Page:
The Gristle

Shallow Thinking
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SHALLOW THINKING: In his remarks last week to the Washington State Transportation Commission, Port of Bellingham Executive Director Rob Fix almost forgot to mention port plans for Bellingham’s central waterfront, so focused was he on detailing airport operations. He did forget entirely, until his memory was prodded by commissioners, to mention the county’s numerous water-dependent businesses and industries, much of it active on port properties. In fact, on port property alone an estimated 4,000 jobs are attributed to maritime trade, according to data provided by the port and the Working Waterfront Coalition. Annual revenue produced by maritime trade is estimated at $682 million, driving nearly half of the agency’s economic impacts.

It was a curious lapse by Director Fix, all the more puzzling as the agency was at the moment struggling with a barge grounded in Whatcom Waterway, unable to offload its enormous cargo at Colony Wharf. The 7,000-ton barge was heavy with gravel quarried from British Columbia, part of a multi-million-dollar contract for Cowden Gravel, a local business. Operators had attempted to float the barge in at high tide, but were unable to do so without partially excavating and removing some of the cargo at considerable cost to Cowden Gravel.

The incident underscores the folly of the port’s plan for the central waterfront and, in particular, the agency’s Marine Trade Center concept, hobbled by a shallow waterway, allowed by the port to grow more shallow as a means to dodge any duty to clean it. The port lobbied Congress in 2007 to deauthorize the channel as a navigable waterway, thereby destroying federal resources that might have been brought to the task of dredging and removing contaminated sediments.

“The cleanup of these areas,” the port explained in the agency’s preliminary design report, “is consistent with the plan management of the Inner Waterway as a multi-purpose waterway with shallow and intermediate drafts.

“The design concept assumes that the engineered cap within the Phase 1 areas of the Inner Waterway will be placed such that the top of the cap is located at least 2 feet below the ‘effective water depth’ of the waterway (i.e., the water depth to be actively maintained to support navigation uses),” the report continues. The channel draws just 8 feet of water at low tide at Colony Wharf, an asset transferred from the City of Bellingham to the port as a means to allow the agency to assemble properties for a Marine Trade Center, now demonstrated to be a crippled concept.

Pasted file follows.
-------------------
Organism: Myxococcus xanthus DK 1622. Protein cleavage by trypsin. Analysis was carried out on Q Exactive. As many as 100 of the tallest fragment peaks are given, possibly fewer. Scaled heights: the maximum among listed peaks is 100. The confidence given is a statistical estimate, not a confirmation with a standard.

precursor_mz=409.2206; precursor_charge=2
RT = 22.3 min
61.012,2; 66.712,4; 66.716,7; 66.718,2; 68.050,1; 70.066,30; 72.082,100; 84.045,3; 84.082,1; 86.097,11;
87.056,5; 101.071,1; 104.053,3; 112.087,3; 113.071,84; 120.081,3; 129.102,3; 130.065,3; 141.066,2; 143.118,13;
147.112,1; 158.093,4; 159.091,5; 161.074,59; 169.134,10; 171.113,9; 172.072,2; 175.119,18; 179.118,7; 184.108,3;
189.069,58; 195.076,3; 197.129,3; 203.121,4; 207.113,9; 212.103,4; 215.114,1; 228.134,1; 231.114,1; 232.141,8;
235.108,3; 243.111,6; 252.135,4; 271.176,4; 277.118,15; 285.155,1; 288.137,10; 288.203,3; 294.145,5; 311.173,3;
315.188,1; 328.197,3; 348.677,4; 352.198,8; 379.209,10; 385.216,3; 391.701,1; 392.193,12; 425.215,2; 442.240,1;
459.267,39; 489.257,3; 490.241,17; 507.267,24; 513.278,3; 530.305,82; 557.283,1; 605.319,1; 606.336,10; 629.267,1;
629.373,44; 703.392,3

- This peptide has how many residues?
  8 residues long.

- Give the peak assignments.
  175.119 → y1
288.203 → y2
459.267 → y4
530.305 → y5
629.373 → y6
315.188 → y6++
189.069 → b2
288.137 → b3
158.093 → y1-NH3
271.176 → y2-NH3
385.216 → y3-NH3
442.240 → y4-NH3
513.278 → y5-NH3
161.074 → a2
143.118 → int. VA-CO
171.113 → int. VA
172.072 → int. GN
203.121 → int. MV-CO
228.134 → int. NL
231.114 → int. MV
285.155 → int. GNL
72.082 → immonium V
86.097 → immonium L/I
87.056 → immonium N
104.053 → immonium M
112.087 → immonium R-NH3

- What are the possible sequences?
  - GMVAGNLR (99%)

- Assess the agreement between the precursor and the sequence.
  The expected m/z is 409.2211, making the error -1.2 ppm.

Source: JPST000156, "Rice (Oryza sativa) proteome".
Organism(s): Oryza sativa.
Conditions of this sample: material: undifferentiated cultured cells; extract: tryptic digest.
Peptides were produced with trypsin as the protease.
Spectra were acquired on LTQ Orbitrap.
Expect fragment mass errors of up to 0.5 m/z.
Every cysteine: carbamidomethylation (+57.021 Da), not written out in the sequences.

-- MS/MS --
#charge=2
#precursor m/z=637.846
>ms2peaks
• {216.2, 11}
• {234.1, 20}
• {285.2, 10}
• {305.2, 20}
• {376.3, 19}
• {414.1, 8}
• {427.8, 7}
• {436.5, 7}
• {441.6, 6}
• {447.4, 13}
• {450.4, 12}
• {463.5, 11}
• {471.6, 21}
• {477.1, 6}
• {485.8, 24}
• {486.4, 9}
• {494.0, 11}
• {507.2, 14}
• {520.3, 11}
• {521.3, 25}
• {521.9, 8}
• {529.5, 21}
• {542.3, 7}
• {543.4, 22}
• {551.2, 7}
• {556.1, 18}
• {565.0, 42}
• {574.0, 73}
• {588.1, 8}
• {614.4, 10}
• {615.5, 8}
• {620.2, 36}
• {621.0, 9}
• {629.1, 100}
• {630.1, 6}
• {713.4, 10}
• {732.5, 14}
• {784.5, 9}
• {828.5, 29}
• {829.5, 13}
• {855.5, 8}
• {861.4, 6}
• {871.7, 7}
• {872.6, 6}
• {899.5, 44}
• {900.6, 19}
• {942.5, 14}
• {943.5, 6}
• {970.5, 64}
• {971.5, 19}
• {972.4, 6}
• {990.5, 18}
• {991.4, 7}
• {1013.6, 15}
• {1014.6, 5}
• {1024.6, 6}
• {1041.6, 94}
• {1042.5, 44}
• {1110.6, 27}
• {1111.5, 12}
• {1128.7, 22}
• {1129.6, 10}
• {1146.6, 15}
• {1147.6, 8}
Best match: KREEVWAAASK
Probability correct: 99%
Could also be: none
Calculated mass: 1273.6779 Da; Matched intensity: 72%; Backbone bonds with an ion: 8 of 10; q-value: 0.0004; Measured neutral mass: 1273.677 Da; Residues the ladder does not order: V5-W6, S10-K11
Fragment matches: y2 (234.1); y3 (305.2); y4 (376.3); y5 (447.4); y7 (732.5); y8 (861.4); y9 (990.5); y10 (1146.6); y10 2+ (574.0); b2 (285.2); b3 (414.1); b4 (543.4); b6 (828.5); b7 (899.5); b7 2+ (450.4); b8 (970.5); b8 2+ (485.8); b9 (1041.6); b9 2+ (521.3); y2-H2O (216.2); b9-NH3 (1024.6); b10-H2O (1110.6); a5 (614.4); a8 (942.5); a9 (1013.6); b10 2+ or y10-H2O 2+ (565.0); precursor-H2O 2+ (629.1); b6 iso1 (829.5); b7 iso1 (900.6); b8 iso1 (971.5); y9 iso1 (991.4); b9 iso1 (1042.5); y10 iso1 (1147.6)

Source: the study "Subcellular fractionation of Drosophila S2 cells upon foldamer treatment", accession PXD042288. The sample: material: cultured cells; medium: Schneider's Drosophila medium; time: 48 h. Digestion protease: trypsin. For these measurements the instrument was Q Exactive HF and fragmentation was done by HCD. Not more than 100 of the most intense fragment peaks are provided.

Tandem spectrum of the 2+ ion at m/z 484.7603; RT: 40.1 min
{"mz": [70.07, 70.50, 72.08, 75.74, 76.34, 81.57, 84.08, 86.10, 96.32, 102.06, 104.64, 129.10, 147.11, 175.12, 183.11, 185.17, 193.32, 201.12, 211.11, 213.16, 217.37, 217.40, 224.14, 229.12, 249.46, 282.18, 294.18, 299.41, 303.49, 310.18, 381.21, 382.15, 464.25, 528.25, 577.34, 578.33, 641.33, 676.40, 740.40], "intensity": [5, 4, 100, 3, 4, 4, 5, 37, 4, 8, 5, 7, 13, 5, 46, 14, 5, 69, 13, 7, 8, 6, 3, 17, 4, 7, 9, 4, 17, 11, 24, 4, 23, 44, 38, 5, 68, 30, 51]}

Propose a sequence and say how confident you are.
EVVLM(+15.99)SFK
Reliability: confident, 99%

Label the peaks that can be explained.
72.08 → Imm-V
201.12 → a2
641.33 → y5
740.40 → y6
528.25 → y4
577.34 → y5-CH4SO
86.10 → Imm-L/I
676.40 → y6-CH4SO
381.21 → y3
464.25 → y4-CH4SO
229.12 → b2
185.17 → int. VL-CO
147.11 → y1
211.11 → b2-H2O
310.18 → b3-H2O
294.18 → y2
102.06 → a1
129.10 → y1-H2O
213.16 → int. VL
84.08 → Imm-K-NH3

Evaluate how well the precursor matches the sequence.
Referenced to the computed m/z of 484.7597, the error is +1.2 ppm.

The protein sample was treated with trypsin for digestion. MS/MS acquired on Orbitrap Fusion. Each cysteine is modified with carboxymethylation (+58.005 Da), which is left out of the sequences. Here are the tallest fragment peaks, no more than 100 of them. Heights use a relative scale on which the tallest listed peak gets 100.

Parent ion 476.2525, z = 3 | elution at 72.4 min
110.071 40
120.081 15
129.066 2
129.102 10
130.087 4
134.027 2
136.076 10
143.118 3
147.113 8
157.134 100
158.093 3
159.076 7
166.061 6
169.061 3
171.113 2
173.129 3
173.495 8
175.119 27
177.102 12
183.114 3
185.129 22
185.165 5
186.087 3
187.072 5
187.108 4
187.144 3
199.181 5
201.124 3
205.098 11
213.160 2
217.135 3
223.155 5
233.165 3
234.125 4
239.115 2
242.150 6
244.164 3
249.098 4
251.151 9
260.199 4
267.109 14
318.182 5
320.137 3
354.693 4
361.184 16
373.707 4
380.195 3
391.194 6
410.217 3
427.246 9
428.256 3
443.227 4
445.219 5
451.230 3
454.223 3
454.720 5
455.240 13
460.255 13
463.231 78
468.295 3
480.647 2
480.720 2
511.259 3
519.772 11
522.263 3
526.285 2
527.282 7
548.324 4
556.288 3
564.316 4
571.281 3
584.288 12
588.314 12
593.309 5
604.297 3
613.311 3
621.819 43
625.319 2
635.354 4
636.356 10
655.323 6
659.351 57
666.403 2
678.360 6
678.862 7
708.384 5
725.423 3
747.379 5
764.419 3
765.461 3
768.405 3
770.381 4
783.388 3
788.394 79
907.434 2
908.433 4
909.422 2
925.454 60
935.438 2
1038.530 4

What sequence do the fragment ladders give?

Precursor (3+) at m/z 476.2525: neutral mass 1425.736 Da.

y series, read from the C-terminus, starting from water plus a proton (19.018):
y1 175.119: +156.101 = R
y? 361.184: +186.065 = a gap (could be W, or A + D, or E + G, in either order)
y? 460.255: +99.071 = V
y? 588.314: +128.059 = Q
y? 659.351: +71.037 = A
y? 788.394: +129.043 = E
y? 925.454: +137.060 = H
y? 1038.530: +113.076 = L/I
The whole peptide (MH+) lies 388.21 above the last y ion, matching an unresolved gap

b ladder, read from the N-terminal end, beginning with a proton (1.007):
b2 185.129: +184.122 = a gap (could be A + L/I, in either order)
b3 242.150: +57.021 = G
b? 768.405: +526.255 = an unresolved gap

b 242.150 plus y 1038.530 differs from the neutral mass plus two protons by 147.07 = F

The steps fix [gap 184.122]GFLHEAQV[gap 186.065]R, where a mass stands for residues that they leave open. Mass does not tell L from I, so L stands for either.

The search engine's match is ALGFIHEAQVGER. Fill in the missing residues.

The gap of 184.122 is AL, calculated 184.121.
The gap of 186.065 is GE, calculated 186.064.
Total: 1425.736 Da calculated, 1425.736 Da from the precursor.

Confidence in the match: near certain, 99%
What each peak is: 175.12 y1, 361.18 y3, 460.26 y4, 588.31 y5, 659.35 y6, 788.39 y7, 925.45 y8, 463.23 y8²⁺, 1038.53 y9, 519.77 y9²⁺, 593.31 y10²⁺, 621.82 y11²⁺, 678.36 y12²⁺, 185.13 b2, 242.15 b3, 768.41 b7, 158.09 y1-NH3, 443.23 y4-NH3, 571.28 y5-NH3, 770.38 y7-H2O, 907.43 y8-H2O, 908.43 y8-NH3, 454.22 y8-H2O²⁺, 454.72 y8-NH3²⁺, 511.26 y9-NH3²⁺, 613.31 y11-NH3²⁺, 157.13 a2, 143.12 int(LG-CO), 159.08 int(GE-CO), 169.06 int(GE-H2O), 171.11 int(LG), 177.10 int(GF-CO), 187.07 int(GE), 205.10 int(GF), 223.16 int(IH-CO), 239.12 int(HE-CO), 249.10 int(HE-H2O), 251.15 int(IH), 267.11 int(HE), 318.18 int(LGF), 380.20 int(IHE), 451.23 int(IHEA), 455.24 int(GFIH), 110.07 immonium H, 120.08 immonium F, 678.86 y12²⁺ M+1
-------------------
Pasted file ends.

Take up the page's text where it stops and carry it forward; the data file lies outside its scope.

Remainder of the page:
Cleanup of the inner waterway is an essential early action upon which many other actions depend, including public access and possible development of the former Georgia-Pacific industrial site. Yet permits have not been issued by the U.S. Army Corps of Engineers (USACE), nor does it seem likely those permits will be issued any time soon.

In 2006, Lummi Nation filed a formal complaint with the Corps, declaring the inadequacy of cleanup harmed habitat and interfered with their treaty fishing rights.

“The Lummi Nation position has been that contaminated sediment should be removed from the aquatic environment and disposed of at an appropriate upland disposal area,” tribal leaders wrote.

“The Corps considers concerns regarding treaty rights as part of our trust responsibility,” the agency noted in a statement. “The Corps has not set a deadline for resolution.”

With the current commander of the USACE scheduled to retire this summer, it’s looking increasingly unlikely the Corps will issue permits this year, noted Bellingham Mayor Kelli Linville.

“It will be like starting the permit process all over with a new commander,” Linville warned. “You can’t open the site to the public until it is clean, and it may be difficult to get development commitments until there is more certainty.”

For greater traction and leverage on their claims, Lummi Nation has expanded their resistance to all waterfront projects in Bellingham Bay, issuing objections most recently to a cleanup action plan for the Cornwall Avenue Landfill approved earlier this month by City Council.

“This filling and destruction of habitat and fishing areas that our people rely on with the garbage of our neighbors is highly insulting,” Merle Jefferson, director of the Lummi Natural Resources Dept., wrote the state Dept. of Ecology in 2013. “Now, the liable parties are seeking to compound these insults with a conclusion that removal of the contaminated soil and garbage would be too expensive.”

On March 3, Lummi Nation again pressed its objections to the city’s Overwater Walkway project, which would connect planned parkland at Cornwall Avenue to the Boulevard Park and Taylor Street Dock trail network.

“Our most recent proposal to them would remove numerous old piers and pilings from the bay and open up access to 33 acres for fishing,” Linville said. “I hope the perfect doesn’t become the enemy of the good, and that we can work on projects together that benefit the bay,” she said.

It all circles back to the inadequacy of the port’s plan for Whatcom Waterway, a plan that would cap most contaminants in place in a woefully shallow waterway hostile to heavy industry and maritime jobs. It’s a plan that displeases the port’s greatest potential allies, including the tribes and the industries eager to expand the barging capacity of Whatcom Waterway. The amnesia of the port director for this maritime heritage is both telling and troubling.

The port treats all this as a done deal in a process not of their design or control—their hands are tied, staff lamented to baffled port commissioners—while the ink on their plan has hardly dried and not a shovelful of marine cleanup has been permitted. A change to the plan at this stage would be like starting all over.

Perhaps they should.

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